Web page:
Alopecia areata (AA) and vitiligo are both common skin diseases of autoimmune origin. Both alopecia areata and vitiligo have shown to be affected by oxidative stress. The present work is aimed at evaluating and comparing the serum proinflammatory cytokine levels in AA and nonsegmental vitiligo (NSV). A cross-sectional study was conducted of 33 patients with AA, 30 patients with NSV, and 30 healthy controls. Serum levels of interferon γ (IFN-γ), interleukin- (IL-) 1β, and IL-6 were determined quantitatively by ELISA method. Our analysis identified a signature of oxidative stress associated with AA and NSV, characterized by elevated levels of IFN-γ (AA: ; NSV: ), IL-1β (AA; NSV: ), and IL-6 (AA; NSV: ). IL-6 was also significantly increased in NSV patients in comparison with AA patients (). Our results supported the hypothesis that oxidative stress may play a significant role in promoting and amplifying the inflammatory process both in AA and vitiligo. The complex understanding of both disease etiopathogenesis involves interrelationships between oxidative stress and autoimmunity. The clinical study registration number is RNN/266/16/KE.

1. Introduction

Alopecia areata (AA) and vitiligo are both autoimmune diseases, and striking similarities in pathogenesis have been identified at the level of both the innate and adaptive immune systems. Increased reactive oxygen species and high cellular stress levels have been suggested as the initiating trigger of the innate immune system in both diseases, and genome-wide association studies have implicated risk alleles that influence both innate and adaptive immunity [13]. Both conditions are known to carry a considerable impact on health-related quality of life [4, 5].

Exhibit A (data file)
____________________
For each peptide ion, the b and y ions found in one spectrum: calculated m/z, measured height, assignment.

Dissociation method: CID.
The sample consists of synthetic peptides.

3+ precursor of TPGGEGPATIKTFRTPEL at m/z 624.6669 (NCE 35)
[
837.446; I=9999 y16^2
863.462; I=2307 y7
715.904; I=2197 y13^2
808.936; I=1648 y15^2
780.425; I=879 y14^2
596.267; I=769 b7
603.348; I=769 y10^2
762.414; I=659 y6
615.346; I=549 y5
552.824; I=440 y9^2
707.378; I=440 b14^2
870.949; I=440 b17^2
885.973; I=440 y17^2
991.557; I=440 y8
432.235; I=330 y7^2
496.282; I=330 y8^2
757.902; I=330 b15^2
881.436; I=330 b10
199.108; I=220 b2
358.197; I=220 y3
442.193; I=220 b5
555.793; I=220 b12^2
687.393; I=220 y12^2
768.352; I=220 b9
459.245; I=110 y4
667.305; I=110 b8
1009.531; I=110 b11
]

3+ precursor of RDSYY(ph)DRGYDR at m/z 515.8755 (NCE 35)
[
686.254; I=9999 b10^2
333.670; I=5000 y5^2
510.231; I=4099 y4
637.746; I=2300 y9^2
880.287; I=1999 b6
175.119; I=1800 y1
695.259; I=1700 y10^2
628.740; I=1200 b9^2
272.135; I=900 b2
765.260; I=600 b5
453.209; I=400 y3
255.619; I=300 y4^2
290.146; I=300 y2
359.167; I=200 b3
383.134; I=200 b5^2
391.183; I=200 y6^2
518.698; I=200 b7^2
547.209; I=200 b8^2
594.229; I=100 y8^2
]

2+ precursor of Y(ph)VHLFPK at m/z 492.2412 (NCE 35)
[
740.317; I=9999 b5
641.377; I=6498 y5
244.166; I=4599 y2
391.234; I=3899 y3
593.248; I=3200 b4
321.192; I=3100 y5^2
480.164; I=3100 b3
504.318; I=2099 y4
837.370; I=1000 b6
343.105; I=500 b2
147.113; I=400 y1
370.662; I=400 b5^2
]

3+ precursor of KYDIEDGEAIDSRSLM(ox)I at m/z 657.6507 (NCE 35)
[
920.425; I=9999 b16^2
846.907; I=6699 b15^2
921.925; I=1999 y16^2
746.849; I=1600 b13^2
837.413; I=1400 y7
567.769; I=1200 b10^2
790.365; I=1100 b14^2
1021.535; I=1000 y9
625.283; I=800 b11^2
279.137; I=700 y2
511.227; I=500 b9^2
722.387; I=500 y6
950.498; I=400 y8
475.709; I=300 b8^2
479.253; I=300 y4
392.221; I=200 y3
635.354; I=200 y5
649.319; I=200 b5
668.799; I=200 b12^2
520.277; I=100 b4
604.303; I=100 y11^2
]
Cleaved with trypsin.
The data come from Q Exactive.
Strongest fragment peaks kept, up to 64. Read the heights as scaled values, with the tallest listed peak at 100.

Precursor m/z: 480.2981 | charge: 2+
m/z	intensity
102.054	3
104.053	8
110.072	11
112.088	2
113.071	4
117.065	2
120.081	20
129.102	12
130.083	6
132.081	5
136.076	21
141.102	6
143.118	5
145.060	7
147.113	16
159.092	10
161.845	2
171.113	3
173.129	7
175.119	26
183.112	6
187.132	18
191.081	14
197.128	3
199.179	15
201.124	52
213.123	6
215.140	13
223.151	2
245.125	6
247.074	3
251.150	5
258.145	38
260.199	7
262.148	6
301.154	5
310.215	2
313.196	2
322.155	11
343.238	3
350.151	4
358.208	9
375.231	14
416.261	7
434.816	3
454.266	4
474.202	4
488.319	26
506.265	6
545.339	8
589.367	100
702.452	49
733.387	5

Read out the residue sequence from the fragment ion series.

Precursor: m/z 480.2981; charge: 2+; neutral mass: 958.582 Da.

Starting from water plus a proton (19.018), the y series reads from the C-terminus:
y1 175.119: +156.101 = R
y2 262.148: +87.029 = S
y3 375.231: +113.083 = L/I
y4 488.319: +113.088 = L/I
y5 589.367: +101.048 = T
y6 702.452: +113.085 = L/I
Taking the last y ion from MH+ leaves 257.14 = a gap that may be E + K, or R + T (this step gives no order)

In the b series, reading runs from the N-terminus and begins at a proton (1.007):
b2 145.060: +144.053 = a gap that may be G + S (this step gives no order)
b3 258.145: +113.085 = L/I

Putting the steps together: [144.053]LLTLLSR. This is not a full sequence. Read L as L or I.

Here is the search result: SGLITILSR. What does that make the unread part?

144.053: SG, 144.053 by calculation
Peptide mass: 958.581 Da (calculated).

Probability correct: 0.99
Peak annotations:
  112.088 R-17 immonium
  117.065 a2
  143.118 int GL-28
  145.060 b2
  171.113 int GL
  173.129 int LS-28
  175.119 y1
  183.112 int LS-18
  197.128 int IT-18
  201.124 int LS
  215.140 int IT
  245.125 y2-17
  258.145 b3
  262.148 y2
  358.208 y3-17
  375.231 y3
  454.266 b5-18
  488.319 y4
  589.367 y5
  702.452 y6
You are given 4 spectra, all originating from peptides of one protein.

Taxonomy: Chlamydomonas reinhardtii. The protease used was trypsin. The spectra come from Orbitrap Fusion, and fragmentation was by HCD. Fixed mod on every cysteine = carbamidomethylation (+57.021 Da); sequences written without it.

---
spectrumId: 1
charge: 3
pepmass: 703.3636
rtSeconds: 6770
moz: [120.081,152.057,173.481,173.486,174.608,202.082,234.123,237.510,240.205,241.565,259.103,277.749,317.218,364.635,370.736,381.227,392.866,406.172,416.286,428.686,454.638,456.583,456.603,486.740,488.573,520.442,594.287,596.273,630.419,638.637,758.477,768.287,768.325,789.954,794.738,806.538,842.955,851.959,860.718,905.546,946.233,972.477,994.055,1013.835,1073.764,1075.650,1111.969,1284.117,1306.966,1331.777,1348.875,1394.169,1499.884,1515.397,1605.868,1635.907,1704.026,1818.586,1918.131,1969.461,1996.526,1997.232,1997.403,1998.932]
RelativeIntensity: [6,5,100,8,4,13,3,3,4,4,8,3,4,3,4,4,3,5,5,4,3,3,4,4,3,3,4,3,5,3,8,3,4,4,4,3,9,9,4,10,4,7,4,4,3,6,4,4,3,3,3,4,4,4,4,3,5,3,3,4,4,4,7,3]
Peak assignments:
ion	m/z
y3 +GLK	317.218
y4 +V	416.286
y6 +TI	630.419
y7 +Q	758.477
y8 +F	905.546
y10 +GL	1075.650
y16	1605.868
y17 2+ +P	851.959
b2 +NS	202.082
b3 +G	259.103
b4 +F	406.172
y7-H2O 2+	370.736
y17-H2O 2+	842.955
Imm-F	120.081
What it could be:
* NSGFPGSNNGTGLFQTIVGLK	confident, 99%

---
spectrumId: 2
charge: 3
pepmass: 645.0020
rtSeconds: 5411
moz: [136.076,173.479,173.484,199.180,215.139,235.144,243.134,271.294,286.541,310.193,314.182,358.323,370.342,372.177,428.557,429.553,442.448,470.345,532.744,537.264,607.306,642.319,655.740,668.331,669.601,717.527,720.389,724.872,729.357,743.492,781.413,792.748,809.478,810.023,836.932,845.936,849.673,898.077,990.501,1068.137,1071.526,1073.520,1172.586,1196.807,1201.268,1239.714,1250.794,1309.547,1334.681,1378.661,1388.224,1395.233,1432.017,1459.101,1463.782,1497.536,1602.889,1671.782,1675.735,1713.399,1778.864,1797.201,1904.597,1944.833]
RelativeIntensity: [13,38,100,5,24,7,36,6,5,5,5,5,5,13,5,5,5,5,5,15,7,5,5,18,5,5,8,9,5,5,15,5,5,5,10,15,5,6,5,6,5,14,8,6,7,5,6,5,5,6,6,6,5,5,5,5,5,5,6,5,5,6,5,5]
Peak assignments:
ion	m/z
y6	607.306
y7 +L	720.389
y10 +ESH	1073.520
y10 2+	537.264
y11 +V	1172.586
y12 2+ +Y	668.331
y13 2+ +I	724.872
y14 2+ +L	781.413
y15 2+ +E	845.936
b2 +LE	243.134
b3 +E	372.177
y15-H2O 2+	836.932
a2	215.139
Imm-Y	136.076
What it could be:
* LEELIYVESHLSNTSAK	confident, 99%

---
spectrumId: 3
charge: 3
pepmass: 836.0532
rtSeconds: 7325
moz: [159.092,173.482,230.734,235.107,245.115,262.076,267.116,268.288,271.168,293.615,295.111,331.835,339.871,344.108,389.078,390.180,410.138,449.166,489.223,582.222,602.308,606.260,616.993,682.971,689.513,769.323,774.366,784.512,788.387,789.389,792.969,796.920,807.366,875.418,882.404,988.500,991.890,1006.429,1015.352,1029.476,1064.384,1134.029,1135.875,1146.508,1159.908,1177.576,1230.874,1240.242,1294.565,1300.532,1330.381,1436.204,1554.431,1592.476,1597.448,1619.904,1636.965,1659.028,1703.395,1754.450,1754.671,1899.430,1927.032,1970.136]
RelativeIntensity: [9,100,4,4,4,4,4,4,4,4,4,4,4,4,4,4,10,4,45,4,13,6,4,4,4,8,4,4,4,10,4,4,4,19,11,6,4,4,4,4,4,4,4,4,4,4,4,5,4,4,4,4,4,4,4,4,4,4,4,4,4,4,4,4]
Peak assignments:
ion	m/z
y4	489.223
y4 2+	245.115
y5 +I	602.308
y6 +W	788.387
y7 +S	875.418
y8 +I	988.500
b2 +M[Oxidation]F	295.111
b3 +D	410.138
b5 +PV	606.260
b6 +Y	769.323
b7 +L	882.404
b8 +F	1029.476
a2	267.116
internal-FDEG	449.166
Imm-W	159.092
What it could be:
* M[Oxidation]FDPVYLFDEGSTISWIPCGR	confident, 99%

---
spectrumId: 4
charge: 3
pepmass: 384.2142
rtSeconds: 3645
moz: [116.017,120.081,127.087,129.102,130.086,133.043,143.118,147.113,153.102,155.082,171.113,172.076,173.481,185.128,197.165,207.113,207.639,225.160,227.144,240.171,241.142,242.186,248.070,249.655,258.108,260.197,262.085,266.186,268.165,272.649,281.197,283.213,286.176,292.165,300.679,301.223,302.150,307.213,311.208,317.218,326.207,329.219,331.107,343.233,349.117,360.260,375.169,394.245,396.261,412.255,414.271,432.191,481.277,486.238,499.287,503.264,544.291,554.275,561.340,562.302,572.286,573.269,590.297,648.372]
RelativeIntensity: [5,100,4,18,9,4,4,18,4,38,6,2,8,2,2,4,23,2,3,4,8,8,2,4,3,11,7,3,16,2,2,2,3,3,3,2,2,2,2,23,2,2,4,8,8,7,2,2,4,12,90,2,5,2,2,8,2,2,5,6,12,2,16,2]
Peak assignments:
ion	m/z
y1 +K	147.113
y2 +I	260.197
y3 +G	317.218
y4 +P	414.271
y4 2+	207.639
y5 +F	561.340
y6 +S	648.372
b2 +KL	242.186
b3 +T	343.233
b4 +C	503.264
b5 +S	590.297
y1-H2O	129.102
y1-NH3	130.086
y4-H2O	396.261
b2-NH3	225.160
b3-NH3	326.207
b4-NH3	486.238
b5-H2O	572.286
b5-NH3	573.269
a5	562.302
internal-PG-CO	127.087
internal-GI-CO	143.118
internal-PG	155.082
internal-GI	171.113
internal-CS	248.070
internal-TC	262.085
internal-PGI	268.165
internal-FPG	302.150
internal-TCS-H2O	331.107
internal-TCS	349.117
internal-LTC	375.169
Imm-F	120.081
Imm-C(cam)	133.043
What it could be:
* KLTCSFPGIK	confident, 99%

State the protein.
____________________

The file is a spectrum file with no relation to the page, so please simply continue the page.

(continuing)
AA is a nonscarring hair loss with an unpredictable course and a wide spectrum of manifestations. It affects both genders equally with a cumulative lifetime incidence of about two percent and no significant racial predominance [6]. The most frequent clinical presentation of AA is in single or multiple patches. Occasionally, AA may progress to complete baldness, which is referred to as alopecia (areata) totalis (AT). When the entire body suffers from complete hair loss, it is referred to as alopecia (areata) universalis (AU). Ophiasis is a form of AA characterized by the loss of hair in the shape of a wave at the circumference of the head [7].

Vitiligo is an acquired disorder of the skin and mucous membranes that is characterized by well-circumscribed, depigmented macules and patches that occur secondary to selective destruction of melanocytes [8]. Vitiligo itself has been classified based on clinical grounds into two major forms, namely, segmental vitiligo (SV) and nonsegmental vitiligo (NSV), the latter including several variants (generalized vitiligo, acrofacial vitiligo, and universal vitiligo) [9]. NSV is the most common form of the disease (accounting for 85 to 90% of cases overall) and is associated with an increased risk of autoimmune diseases, especially Hashimoto’s thyroiditis [10].

Due to limited knowledge regarding the role of systemic cytokine profiles associated with oxidative stress in AA and vitiligo, we aimed to determine and compare the serum levels of interferon γ (IFN-γ), interleukin- (IL-) 1β, and IL-6 in AA and NSV patients. Whether the pattern 7of serum cytokines could be associated with clinical details and disease activity in patients was also investigated. Previous studies had shown that both Th1 and Th17 cells are involved in the development of AA and NSV. Proinflammatory cytokines of innate immunity such as IL-1β and IL-6 with transforming growth factor β (TGF-β) are essential for Th1 and Th17 differentiation [11, 12]. IFN- γ is crucial for potentiating the activity of CD8+ T cells and natural killer cells in AA and NSV [13]. IL-15 stimulates the proliferation and activation of T cells, macrophages, CD5 memory lymphocytes, and cytotoxic CD8 lymphocytes [14]. IFN-γ, IL-1β, and IL-6 are also known as oxidative stress triggers.

2. Materials and Methods

2.1. Materials/Study Subjects

The study included 33 patients with AA and 30 patients with NSV. The control group consisted of 30 healthy individuals. All patients were of caucasian ethnicity. The diagnosis of AA and NSV was based on a detailed medical history and clinical and dermoscopic/trichoscopic examination. Clinically ambiguous cases, patients with a sign of infection, and patients with a history of using topical treatment within the past 2 weeks or systemic treatment within the past 4 weeks were excluded from the study. A detailed history and clinical examination were recorded for each patient. Controls consisted of healthy individuals of similar age who do not have alopecia areata or vitiligo and other comorbidities.